“Through the artworks and the subject matter and the person they draw, you learn a lot about the artist, and I realised, some of them, I think are Chinese like me.”

Young Archie finalist, 16-year-old Hanna Park.

Young Archie finalist, 16-year-old Hanna Park.


For 16-year-old Hanna Park, her source of inspiration came from a feeling of distance and longing to see her grandmother who lives in South Korea.

“Due to COVID, it really made me want to focus a lot on family,” she said. “My grandmother has played a really big part in helping me learn more about my culture and my personal journey to accepting my Korean heritage, so I really wanted to do a portrait dedicated to her.

“It’s something that has been really hard for me to accept just knowing that there is a lot of discrimination just anywhere I really go, but I’ve learned to accept that I have the best of both worlds being able to experience Australian and Korean culture.”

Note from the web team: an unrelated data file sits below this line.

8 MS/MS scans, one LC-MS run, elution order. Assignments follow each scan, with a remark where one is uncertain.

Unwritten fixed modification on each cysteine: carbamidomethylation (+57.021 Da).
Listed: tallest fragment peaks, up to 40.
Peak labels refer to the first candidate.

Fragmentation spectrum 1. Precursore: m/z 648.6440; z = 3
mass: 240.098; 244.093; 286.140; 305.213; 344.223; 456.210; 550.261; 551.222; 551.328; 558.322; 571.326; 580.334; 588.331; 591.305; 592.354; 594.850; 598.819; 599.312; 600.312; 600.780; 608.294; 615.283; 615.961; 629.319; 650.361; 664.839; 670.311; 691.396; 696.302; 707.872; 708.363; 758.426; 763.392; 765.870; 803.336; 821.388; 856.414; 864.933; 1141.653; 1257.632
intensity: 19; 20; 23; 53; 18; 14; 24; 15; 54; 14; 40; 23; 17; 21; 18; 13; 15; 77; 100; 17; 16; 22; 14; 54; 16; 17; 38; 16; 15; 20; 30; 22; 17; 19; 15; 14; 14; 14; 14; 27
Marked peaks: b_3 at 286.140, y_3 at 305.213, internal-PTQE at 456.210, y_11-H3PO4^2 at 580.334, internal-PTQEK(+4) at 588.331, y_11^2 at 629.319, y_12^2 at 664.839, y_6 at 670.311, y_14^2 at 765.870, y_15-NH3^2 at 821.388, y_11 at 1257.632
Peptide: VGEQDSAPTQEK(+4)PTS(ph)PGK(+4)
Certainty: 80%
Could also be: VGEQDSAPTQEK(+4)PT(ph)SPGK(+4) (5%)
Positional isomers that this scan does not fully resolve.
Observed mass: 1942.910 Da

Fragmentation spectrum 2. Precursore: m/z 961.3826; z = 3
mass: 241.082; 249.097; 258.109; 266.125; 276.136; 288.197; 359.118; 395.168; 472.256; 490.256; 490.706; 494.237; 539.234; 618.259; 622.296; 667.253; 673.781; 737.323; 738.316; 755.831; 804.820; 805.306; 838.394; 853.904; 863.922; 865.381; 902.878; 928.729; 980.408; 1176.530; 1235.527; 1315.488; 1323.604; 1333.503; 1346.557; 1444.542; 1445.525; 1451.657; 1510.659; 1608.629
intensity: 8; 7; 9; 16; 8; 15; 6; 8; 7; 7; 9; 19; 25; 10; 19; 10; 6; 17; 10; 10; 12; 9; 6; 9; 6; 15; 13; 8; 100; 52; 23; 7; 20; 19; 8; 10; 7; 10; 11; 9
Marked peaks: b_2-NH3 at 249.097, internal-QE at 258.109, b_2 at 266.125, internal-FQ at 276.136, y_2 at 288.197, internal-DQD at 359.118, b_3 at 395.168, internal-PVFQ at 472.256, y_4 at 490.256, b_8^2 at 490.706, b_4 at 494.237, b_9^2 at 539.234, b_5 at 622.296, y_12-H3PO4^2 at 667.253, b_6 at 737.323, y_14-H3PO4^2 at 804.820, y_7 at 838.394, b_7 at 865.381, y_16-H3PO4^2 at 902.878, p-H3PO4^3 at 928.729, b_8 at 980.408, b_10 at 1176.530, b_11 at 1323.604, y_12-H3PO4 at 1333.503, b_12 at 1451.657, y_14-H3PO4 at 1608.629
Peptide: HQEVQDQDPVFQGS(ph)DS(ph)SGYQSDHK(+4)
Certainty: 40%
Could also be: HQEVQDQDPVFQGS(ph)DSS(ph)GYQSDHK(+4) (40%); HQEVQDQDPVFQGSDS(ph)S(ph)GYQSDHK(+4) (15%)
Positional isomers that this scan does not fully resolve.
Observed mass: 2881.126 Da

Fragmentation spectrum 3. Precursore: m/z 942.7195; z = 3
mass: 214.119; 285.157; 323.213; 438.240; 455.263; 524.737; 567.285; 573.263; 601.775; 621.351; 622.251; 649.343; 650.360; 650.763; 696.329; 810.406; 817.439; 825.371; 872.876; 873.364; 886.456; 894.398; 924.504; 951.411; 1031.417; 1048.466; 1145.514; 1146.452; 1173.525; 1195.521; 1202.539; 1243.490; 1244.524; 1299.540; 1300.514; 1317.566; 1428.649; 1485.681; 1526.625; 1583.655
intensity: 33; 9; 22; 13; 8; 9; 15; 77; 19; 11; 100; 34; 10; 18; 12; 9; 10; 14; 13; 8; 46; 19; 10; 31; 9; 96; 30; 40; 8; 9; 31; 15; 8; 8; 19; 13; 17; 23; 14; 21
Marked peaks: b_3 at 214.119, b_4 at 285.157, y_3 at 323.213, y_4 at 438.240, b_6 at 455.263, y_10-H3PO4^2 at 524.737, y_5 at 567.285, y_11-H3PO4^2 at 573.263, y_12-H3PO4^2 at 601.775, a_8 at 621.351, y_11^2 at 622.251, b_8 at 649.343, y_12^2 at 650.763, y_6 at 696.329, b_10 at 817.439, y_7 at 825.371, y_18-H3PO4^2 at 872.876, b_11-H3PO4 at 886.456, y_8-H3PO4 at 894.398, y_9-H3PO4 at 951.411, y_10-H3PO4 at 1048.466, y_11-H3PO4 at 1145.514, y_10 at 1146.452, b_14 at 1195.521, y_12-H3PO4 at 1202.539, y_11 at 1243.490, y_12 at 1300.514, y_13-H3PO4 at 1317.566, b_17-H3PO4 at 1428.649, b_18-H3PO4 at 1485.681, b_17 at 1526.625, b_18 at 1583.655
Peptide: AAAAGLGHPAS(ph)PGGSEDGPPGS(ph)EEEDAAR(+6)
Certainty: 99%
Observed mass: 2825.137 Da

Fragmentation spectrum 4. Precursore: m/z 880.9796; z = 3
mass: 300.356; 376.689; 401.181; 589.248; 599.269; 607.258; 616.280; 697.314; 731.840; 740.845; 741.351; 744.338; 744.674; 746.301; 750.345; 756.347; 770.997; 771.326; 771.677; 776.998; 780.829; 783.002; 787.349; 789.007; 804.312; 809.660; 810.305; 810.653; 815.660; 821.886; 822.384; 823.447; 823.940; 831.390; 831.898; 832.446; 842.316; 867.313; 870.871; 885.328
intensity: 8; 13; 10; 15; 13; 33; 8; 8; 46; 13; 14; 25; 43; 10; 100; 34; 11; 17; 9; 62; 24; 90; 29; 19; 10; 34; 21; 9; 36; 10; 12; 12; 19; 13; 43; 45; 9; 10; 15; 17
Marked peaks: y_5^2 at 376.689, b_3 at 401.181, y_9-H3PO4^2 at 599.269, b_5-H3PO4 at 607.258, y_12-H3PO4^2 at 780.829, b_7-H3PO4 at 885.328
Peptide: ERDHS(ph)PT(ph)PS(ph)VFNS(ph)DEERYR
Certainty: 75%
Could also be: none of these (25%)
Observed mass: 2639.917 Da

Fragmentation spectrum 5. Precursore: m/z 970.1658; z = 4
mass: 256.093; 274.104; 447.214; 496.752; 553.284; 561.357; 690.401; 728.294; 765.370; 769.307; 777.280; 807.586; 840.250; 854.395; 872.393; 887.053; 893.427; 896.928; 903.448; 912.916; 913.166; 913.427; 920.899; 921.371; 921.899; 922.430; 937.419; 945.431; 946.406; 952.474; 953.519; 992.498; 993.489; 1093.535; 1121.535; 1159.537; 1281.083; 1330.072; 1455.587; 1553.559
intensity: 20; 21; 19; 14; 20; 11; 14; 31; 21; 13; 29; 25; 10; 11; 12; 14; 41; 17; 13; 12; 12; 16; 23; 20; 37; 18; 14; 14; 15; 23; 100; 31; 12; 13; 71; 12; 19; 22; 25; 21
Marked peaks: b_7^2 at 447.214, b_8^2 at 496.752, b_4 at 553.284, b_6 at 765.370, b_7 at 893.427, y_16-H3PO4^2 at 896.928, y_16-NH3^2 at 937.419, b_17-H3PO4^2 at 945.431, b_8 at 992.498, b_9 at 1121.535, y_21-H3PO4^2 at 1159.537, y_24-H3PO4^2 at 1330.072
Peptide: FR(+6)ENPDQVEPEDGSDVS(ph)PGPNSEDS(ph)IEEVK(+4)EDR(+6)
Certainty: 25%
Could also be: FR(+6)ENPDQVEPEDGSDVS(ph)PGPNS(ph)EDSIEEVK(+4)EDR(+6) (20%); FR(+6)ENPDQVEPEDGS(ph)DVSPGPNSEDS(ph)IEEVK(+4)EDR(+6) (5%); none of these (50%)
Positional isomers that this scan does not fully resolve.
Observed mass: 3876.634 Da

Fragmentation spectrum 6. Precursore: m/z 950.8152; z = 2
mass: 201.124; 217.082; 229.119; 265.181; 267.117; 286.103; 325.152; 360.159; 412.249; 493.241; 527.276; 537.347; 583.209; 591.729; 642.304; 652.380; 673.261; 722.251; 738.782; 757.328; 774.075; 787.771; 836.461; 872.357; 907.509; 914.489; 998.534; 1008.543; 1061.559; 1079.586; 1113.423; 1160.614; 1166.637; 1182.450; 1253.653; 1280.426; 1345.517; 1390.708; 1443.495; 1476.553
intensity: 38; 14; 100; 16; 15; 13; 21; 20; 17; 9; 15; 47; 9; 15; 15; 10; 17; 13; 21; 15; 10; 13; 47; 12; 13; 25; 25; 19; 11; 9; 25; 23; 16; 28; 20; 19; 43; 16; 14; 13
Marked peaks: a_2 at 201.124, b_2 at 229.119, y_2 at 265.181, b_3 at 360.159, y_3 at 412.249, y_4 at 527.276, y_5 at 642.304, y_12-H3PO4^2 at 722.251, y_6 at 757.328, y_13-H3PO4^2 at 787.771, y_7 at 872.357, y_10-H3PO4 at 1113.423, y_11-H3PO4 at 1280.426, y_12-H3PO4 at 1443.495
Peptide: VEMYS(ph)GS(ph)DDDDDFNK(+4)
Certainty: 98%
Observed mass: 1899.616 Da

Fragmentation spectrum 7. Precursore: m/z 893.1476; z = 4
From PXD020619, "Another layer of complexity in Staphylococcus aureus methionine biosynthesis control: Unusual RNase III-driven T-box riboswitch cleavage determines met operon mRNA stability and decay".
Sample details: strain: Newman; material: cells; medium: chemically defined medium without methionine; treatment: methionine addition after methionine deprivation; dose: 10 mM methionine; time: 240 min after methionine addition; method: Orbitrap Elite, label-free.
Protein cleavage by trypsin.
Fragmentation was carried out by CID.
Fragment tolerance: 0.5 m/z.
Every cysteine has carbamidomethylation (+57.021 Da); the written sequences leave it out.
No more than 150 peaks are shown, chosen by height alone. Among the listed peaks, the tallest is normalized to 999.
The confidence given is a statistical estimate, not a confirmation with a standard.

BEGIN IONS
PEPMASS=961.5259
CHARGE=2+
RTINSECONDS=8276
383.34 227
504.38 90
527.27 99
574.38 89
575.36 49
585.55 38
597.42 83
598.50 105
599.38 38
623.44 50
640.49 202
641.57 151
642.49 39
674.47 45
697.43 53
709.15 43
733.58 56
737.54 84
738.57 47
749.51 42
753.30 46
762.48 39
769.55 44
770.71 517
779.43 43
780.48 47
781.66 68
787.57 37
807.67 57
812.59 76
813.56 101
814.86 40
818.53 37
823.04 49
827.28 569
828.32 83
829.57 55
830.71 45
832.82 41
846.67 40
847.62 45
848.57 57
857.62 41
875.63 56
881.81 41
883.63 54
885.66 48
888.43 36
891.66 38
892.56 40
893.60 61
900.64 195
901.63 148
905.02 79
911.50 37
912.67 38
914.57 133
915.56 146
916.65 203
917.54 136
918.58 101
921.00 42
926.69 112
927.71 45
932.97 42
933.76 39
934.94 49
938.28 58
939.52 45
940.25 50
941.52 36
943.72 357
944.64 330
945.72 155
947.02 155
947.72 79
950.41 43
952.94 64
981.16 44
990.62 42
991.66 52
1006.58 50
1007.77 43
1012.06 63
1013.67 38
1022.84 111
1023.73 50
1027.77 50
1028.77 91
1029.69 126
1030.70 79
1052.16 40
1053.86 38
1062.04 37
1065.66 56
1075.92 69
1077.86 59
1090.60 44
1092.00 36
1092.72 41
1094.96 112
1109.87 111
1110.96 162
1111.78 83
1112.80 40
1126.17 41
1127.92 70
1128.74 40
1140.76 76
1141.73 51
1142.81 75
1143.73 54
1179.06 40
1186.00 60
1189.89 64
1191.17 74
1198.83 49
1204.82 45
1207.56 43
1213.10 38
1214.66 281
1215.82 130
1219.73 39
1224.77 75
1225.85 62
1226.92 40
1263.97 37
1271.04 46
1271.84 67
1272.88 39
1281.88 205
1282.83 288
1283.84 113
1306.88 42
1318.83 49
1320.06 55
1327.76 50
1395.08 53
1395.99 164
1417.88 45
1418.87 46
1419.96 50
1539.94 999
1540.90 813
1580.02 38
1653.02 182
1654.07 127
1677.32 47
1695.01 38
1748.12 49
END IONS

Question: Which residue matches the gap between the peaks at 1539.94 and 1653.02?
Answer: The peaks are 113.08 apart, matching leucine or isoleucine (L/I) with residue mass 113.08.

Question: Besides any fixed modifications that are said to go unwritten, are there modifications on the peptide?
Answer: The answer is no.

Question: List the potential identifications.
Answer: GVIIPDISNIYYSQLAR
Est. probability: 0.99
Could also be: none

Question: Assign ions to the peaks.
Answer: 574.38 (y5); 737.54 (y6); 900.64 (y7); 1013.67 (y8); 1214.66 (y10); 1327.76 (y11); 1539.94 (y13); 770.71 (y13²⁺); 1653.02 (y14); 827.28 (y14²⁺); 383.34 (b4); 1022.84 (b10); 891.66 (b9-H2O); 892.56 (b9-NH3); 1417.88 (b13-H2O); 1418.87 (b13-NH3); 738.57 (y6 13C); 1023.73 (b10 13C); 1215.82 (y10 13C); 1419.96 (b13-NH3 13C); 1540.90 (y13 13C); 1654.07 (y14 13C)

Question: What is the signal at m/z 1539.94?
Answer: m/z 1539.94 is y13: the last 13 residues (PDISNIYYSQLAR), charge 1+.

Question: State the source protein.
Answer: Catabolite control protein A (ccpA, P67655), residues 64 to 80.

Hanna Park's portrait of her grandmother, who lives in South Korea.

Hanna Park’s portrait of her grandmother, who lives in South Korea.

Art Gallery of NSW.

A finalist in the 16 to 18-year-old competition, Hanna wanted to explore the impact of separation from culture and family for second-generation migrants.

“I tried to stick to a muted colour palette because that’s what really resonates with me when I think of [my grandmother] and Korea,” she said.

“The tiger is painted in the 17th century Korean Minhwa style … and is the characterisation of the pressure on my grandma’s shoulders to really keep her culture alive within her family.”